When it comes to nutrients that help ensure good health, people remember vitamins A through E, but many forget about vitamin K. Named after the German word, "koagulation," vitamin K is a fat-soluble vitamin important to the process of blood clotting. This essential nutrient also helps build strong bones and contributes to heart health. Because certain bacteria in the intestines manufacture vitamin K, shortage is rare. However, infants and people with absorption issues are susceptible to vitamin K deficiency. Learn more about the different types of vitamin K and signs and symptoms of inadequate levels.
Types of Vitamin K
Vitamin K is available in three types:
Also called phylloquinone, vitamin K1 is a nutrient found in plants, particularly green vegetables. Vitamin K2, or menaquinone, is the type made by bacteria in the intestines, and vitamin K3, or menadione, is a synthetic form of vitamin K.
Symptoms of Vitamin K Deficiency
Problems with coagulation are among the most common symptoms of vitamin K deficiency. These include easy bruising, bleeding gums, nosebleeds, wounds that won't stop bleeding, blood in the urine, heavy menstruation, and vomiting blood.
Vitamin K Deficiency in Infants
Because they have very little intestinal bacteria, all infants are born with inadequate levels of vitamin K. While a mother's breast milk contains the vitamin, amounts are too small to provide protection. Research shows that a single vitamin K injection at birth helps prevent symptoms of deficiency until babies can make their own vitamin K.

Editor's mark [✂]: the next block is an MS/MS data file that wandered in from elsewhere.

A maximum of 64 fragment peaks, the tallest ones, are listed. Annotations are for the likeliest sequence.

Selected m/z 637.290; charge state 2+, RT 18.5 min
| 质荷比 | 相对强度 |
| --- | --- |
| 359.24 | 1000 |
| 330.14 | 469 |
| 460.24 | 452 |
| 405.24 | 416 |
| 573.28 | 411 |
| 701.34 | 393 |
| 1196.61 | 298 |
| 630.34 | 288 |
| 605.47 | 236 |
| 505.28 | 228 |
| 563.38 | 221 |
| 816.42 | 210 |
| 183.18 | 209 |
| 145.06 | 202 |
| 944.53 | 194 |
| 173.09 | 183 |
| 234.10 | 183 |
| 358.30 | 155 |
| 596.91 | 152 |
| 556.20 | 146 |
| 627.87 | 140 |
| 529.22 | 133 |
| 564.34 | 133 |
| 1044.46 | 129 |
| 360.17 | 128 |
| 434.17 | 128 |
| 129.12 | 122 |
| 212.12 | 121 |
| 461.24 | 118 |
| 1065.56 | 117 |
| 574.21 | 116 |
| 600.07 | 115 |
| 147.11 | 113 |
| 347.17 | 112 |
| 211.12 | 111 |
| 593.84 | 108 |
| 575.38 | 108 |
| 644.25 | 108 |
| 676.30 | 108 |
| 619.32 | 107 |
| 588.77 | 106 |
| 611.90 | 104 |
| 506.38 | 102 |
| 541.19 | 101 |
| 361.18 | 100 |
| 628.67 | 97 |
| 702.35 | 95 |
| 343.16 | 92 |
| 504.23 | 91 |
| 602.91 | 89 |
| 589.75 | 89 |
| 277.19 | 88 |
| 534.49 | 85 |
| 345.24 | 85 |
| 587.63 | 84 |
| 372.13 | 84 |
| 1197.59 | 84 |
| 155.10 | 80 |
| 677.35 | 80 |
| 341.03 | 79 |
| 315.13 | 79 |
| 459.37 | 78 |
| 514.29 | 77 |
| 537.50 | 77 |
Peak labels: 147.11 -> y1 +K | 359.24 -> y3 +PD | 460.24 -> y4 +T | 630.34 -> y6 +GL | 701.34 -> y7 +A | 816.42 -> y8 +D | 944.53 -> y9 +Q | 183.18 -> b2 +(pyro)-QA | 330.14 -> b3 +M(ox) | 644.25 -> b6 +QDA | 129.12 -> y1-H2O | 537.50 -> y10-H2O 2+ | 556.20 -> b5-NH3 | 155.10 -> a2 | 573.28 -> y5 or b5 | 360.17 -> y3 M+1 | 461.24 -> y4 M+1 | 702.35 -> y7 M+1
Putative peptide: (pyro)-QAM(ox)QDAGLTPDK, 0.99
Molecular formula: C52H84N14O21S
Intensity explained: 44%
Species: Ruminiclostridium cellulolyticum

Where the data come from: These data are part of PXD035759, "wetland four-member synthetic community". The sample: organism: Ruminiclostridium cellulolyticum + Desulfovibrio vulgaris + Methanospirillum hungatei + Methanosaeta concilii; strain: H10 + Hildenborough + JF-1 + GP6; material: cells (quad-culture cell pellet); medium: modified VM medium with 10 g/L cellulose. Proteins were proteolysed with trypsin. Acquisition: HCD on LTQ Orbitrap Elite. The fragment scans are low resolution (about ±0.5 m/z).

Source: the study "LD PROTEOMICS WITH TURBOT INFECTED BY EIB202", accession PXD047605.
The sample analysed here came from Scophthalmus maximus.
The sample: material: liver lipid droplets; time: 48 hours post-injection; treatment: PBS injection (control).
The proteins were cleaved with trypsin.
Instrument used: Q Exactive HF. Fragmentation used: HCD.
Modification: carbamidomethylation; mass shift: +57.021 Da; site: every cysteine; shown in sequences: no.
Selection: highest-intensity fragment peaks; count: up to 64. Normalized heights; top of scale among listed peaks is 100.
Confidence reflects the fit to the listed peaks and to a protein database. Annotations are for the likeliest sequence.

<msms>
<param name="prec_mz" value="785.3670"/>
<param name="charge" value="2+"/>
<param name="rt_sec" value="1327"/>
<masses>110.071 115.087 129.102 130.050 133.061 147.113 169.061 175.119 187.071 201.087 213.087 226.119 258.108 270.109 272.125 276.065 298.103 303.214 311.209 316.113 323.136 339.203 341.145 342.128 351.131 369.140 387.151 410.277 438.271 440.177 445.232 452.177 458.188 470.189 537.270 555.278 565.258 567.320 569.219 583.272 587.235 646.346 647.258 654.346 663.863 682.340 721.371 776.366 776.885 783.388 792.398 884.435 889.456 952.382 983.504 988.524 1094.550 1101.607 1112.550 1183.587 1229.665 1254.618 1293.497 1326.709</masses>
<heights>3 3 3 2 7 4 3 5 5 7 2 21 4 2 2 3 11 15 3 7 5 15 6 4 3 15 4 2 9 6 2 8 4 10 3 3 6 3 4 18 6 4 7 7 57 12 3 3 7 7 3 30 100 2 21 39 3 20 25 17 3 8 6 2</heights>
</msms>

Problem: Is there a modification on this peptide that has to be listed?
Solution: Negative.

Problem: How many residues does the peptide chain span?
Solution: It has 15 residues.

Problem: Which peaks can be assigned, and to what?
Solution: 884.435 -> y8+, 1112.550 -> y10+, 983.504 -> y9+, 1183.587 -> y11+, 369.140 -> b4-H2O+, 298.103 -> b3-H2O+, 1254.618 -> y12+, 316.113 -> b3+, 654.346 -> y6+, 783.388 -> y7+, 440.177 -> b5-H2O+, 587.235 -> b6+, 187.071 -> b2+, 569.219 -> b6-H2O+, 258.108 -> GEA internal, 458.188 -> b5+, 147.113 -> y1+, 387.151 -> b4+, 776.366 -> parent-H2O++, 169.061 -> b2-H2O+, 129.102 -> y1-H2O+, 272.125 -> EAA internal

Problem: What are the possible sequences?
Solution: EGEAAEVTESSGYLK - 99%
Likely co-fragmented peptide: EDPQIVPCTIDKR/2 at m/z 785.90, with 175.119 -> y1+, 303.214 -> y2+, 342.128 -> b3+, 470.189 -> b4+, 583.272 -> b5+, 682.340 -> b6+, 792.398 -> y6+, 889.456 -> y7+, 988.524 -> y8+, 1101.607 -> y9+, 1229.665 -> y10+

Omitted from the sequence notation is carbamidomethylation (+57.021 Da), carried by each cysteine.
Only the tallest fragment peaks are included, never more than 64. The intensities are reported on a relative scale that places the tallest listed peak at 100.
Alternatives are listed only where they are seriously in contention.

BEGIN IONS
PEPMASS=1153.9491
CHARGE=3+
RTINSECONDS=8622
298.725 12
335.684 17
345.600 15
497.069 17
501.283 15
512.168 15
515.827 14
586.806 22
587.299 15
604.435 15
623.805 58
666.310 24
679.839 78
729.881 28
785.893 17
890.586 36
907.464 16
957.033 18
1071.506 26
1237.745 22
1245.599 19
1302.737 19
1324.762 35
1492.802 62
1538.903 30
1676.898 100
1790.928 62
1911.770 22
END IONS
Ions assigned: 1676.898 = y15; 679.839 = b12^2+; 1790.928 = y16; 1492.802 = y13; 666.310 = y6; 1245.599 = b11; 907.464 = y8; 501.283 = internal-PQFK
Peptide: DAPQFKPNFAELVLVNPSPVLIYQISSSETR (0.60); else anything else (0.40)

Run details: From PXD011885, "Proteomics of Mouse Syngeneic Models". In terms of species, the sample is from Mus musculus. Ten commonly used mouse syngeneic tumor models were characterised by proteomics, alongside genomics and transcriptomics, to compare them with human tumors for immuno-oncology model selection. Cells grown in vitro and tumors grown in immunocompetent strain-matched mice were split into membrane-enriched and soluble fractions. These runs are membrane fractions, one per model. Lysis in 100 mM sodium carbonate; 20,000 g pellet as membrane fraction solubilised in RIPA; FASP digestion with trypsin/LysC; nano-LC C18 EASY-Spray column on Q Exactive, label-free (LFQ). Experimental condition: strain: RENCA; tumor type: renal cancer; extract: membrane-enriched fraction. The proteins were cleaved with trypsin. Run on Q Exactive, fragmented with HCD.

Problems with Vitamin K Absorption
Certain health problems can impair the body's ability to absorb vitamin K. These include celiac disease, Crohn's disease, cystic fibrosis, gallbladder disease, or liver disease. Studies show that certain drugs like blood thinners and antibiotics can also affect levels of vitamin K in the body, as can heavy alcohol use.
Dietary Sources of Vitamin K
Foods that help prevent vitamin K deficiency include broccoli, kale, spinach, asparagus, dried basil, soybeans, olive oil, and dried prunes. While freezing can destroy vitamin K in foods, heating does not. Studies show that people whose bodies can’t absorb enough vitamin K can benefit from a multivitamin containing the nutrient, but in certain circumstances a vitamin K injection may be required.
Vitamin K is often called the "forgotten vitamin," yet it offers many health benefits to the body including the promotion of healthy coagulation, strong bones, and a vigorous heart. With the exception of infants, regular consumption of foods containing vitamin K can help prevent deficiency for most people. However, people with nutrient absorption problems or those on blood thinners should consult with a health care professional regarding vitamin K levels.